If you mentioned the name William Cullen today it’s unlikely that many would recall the career of one of Scotland’s greatest Enlightenment figures. However, during the latter part of the eighteenth-century William Cullen was known in Great Britain, large parts of Europe and the United States as the most prominent physician of his day. Historian David Daiches called him, “the great and influential teacher of clinical medicine” while the Royal College of Physicians of Edinburgh called him, “A giant among giants.”
University of Edinburgh
Those generous but deserved epithets, two of many, are an indication of the scale and importance of Cullen’s life and work which in this short article can only be captured with the broadest of brushes.
Cullen was born in Hamilton on 15 April 1710, one of seven children. His father was a lawyer and agent for the Duke of Hamilton while although details about his mother Elizabeth are sketchy, she surely must have been busy looking after such a large family.
University of Glasgow
Cullen’s education began at the local school before going to the University of Glasgow where he studied the arts and mathematics. Other than he attended the lectures of the distinguished Dr Robert Simson, a one-time acquaintance of astronomer and meteorologist Edmond Halley, details are sparse about this period of his life. At that point there were no indications of his future brilliance.
He was briefly apprenticed to John Paisley, a Glasgow surgeon, before moving to London in 1729, where he obtained a post as a surgeon on a South Sea Company ship, the Prince William, skippered by his cousin William Clelland of Auchinlee. The ship was bound for the West Indies but made a six-month stopover in Porto-Bello (Portobelo) Panama. It was during this period that Cullen took time to study the influence of climate on health. Returning to London, he worked for some months with an apothecary of whom little is known other than his name was Mr. Murray. It was a placement, which allowed him to develop his interest in pharmacology.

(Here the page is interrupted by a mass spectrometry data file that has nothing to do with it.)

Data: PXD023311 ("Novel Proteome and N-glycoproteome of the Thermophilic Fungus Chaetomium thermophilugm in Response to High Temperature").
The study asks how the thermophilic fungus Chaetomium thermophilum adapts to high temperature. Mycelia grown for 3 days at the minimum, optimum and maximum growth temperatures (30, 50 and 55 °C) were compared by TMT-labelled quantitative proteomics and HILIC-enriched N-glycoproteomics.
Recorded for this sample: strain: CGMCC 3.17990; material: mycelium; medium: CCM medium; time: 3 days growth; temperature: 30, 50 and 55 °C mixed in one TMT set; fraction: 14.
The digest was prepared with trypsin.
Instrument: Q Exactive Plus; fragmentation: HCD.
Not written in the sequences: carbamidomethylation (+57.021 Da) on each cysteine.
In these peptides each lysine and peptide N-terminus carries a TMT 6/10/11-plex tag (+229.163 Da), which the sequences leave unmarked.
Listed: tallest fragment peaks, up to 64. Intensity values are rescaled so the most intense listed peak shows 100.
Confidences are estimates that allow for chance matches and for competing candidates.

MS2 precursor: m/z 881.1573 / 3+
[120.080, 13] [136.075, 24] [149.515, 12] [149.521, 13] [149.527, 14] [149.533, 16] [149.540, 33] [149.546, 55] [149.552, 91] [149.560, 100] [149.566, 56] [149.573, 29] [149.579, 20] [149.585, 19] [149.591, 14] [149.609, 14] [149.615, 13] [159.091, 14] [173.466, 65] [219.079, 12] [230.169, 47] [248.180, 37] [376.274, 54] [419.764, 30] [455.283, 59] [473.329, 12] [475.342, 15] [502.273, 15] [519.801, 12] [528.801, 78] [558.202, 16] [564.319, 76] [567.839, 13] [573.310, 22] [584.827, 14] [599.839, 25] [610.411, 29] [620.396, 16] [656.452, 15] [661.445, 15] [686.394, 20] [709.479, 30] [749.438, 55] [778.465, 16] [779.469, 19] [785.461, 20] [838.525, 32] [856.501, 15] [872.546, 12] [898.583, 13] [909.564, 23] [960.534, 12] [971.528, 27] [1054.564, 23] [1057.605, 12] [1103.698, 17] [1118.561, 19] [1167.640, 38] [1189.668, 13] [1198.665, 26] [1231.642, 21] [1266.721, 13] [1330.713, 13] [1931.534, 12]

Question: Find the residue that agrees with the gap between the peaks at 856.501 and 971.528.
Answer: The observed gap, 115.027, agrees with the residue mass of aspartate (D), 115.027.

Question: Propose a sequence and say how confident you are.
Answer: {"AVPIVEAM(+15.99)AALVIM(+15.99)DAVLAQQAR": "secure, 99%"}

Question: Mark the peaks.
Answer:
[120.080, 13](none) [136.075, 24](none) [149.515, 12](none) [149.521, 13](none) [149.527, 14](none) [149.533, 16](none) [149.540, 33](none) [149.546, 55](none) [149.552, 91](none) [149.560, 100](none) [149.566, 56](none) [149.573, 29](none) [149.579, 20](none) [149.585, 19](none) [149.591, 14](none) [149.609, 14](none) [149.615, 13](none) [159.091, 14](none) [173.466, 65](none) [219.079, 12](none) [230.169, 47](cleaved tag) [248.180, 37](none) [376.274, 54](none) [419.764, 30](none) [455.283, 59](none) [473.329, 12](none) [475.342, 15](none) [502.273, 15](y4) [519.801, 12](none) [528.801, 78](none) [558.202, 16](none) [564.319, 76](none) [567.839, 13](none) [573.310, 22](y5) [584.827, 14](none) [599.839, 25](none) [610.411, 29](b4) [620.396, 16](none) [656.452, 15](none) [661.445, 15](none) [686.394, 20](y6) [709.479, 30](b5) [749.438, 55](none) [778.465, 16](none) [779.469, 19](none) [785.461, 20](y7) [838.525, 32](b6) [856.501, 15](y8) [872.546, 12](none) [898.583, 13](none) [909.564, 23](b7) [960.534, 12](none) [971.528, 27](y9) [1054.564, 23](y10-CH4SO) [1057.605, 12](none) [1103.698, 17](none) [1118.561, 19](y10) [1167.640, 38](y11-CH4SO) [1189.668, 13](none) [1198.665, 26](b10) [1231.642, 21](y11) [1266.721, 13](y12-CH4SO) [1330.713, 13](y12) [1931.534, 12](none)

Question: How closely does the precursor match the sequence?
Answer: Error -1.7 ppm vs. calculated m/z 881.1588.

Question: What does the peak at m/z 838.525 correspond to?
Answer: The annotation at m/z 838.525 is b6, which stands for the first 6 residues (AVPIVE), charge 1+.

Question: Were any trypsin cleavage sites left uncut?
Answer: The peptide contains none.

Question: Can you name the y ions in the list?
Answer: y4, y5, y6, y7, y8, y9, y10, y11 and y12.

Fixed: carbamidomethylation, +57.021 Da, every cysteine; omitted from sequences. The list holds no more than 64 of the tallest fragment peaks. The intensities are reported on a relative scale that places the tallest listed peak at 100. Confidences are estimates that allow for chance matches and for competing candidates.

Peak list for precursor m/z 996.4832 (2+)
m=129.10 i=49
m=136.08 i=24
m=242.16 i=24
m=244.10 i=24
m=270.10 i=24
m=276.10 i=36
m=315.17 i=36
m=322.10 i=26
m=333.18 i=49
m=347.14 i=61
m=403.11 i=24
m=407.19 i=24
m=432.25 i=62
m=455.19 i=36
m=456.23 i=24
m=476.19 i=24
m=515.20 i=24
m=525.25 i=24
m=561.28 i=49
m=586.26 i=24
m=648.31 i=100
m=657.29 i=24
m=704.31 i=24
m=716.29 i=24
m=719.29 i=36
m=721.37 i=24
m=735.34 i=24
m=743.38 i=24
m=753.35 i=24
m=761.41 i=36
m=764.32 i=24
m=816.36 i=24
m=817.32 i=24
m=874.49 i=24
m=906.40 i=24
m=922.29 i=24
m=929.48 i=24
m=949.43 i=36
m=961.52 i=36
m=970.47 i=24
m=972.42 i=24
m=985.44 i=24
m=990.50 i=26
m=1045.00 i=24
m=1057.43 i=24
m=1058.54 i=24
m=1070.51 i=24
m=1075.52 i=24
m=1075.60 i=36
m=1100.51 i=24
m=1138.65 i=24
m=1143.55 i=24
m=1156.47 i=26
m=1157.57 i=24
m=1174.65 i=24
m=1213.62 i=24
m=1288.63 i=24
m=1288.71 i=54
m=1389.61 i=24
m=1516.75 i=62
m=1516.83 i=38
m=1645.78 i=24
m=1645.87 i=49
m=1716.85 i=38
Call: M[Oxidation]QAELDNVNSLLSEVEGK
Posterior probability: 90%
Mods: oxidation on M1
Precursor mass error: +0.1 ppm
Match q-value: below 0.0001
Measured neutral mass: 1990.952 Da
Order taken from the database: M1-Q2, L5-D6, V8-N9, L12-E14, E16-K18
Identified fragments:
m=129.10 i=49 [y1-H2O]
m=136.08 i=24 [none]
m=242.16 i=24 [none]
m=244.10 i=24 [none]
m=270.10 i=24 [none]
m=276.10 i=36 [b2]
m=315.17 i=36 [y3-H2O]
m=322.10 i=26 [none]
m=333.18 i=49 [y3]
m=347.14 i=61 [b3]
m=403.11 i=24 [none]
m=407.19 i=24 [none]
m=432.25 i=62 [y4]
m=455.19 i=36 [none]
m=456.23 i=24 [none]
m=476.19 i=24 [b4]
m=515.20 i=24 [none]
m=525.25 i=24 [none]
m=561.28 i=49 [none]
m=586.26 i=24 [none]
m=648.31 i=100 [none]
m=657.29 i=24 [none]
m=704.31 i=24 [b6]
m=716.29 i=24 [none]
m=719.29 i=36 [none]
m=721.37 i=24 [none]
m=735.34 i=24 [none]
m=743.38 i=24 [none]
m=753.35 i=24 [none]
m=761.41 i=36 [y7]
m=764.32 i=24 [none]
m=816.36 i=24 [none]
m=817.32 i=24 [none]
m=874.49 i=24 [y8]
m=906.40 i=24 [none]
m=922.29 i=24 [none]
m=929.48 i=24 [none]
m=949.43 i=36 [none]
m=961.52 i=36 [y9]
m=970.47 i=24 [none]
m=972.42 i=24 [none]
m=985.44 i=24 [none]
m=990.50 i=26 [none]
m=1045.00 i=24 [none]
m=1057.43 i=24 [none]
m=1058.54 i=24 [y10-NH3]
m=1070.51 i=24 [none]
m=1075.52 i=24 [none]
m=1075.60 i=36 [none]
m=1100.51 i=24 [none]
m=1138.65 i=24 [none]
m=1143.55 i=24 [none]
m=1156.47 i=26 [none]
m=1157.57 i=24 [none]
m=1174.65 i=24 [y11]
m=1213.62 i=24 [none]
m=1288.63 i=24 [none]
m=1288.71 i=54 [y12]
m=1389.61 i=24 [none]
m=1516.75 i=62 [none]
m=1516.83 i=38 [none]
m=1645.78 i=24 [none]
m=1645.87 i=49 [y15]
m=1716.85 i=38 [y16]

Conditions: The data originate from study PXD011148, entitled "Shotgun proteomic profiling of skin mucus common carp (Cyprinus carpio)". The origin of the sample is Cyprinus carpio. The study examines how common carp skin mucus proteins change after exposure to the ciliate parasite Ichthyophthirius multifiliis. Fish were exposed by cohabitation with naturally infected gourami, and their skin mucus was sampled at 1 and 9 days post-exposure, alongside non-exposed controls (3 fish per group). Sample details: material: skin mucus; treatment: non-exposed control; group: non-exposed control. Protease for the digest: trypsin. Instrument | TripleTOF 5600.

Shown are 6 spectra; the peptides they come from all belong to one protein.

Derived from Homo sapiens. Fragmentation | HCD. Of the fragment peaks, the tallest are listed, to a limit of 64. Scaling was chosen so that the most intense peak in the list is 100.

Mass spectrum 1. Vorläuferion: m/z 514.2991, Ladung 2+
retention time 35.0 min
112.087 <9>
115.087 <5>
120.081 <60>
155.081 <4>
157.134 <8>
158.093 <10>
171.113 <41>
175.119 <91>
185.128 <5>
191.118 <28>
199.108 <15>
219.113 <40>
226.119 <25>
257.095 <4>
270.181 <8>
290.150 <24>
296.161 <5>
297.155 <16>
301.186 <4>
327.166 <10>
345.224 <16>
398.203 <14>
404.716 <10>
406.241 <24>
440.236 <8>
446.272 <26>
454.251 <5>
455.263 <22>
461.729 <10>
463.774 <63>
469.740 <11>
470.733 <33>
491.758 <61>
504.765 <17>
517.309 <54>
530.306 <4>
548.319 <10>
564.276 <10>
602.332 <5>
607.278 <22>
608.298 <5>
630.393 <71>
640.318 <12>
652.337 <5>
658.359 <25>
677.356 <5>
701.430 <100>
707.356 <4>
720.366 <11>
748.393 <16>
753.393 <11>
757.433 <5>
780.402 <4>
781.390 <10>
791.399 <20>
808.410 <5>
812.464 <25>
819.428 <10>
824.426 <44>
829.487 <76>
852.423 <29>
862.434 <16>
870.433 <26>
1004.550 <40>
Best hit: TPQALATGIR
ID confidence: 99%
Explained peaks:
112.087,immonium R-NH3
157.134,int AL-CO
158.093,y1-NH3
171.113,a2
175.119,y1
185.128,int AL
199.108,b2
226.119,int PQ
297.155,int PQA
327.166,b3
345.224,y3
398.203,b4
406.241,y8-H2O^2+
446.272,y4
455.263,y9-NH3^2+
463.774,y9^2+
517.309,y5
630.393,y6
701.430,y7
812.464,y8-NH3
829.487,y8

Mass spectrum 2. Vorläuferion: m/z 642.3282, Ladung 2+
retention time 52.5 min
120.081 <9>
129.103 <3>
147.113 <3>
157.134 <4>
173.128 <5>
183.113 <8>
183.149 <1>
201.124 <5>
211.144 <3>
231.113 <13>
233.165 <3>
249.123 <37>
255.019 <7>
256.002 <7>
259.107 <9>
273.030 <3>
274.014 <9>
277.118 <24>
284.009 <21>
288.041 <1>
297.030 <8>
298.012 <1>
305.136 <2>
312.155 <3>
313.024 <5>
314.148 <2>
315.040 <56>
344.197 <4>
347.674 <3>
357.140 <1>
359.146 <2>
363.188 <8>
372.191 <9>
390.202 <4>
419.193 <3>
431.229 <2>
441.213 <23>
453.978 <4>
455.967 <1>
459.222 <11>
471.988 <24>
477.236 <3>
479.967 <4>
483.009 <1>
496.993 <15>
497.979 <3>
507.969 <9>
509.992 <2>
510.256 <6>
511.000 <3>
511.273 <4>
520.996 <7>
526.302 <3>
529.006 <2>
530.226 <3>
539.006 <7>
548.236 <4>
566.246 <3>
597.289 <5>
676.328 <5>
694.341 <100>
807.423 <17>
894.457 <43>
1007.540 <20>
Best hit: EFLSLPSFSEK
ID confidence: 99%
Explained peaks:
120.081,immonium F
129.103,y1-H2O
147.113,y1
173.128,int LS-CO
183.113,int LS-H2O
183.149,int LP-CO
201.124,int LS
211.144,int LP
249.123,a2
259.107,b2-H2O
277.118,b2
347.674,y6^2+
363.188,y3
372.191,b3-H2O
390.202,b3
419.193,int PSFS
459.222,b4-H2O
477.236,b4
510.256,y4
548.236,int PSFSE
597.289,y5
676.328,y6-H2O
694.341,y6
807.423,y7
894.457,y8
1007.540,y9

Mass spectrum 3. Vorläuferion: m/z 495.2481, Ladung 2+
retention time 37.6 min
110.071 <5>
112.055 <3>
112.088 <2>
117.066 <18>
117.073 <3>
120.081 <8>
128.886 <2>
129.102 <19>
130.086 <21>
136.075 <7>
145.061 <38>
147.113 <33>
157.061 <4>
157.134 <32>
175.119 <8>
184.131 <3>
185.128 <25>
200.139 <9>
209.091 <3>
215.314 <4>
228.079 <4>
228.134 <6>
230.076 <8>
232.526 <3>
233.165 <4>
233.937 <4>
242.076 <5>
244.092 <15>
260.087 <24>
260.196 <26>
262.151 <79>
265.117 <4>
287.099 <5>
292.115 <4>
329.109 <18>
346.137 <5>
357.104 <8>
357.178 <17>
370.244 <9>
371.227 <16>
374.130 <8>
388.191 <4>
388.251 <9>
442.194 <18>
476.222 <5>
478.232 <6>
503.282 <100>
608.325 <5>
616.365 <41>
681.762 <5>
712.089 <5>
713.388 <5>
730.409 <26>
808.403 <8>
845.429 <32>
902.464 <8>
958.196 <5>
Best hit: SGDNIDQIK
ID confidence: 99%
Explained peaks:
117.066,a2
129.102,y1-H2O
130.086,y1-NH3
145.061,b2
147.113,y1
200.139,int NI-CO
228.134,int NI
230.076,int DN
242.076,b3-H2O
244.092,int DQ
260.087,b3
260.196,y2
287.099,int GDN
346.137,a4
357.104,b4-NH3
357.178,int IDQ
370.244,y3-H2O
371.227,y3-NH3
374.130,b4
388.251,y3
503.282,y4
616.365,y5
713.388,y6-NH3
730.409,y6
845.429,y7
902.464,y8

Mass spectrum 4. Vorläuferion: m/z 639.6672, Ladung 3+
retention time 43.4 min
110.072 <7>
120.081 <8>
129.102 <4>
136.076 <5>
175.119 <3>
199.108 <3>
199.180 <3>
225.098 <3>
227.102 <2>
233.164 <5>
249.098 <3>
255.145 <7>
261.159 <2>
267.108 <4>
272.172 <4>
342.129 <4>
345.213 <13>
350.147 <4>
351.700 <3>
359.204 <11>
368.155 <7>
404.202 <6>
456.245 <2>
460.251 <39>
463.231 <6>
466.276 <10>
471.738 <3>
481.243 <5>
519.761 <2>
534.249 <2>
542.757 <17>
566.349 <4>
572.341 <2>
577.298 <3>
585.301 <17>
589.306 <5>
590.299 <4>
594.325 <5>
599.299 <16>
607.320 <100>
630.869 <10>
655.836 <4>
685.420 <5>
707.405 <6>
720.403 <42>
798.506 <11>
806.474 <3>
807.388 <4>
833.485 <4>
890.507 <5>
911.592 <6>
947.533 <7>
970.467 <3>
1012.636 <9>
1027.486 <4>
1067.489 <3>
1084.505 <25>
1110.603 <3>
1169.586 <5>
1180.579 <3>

By early 1732, he was back in Scotland – practising medicine in Shotts, near Hamilton. Within two years he enrolled at the University of Edinburgh where he studied medicine. During that time, he became one of the founders of what was later known as the Royal Medical Society (RMS), a student organisation designed to foster debate and improve medical practice. Society meetings might well have included the dissection of a cadaver or the preparation of a dissertation. Among future members of this eminent body were Charles Darwin, Sir James Young Simpson, Sir Joseph Lister and Joseph Bell. The RMS remains an important student society today.
Employed by the Duke of Hamilton
After leaving Edinburgh in 1736, Cullen established himself as a surgeon in Hamilton where the Duke of Hamilton speedily employed him as an “ordinary medical assistant.” Not content with just practicing medicine he, as a local magistrate, immersed himself in politics. His period of office coincided with some of the worst ‘grain riots’ ever seen in Scotland. Certainly, Hamilton didn’t escape the disorder. While as a magistrate his job demanded he dealt with the consequences of the rioting it also meant he developed practical concerns over improvements desperately needed in agriculture.